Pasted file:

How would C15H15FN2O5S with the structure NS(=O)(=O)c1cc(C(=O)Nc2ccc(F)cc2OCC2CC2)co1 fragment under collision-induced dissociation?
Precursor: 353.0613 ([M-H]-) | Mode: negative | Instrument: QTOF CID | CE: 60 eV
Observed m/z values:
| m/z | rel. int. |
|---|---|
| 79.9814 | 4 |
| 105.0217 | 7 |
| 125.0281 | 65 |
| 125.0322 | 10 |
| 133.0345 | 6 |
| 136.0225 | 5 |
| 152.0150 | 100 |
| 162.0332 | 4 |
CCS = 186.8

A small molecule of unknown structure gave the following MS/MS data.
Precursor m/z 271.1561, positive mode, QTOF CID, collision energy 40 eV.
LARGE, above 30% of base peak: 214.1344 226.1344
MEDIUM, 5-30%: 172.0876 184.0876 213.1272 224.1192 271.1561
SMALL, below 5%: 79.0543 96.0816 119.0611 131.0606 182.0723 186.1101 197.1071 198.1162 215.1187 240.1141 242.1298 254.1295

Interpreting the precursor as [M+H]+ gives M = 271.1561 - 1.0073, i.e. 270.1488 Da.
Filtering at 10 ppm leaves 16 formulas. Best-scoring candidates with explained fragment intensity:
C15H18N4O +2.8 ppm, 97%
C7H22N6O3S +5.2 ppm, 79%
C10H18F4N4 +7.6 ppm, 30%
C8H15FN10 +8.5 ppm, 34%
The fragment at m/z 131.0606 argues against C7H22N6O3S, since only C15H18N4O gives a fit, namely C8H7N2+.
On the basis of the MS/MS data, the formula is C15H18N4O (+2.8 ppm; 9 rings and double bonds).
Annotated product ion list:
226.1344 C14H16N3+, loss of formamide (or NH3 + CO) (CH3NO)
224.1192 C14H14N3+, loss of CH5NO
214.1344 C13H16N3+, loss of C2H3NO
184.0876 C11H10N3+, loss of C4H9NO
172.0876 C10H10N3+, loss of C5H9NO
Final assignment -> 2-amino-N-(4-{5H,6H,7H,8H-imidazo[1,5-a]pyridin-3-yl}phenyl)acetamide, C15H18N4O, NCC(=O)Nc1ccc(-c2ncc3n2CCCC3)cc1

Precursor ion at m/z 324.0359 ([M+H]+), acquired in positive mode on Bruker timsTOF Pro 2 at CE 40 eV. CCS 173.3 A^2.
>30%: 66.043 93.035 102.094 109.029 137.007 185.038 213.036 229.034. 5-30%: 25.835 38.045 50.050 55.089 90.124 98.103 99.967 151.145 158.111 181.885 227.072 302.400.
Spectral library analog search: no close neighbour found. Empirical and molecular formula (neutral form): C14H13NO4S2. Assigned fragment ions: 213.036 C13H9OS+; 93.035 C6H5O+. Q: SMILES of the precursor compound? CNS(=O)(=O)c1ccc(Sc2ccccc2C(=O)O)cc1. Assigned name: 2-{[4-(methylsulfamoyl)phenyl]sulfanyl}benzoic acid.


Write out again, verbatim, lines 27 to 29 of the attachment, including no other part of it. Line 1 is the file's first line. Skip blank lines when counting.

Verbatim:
On the basis of the MS/MS data, the formula is C15H18N4O (+2.8 ppm; 9 rings and double bonds).
Annotated product ion list:
226.1344 C14H16N3+, loss of formamide (or NH3 + CO) (CH3NO)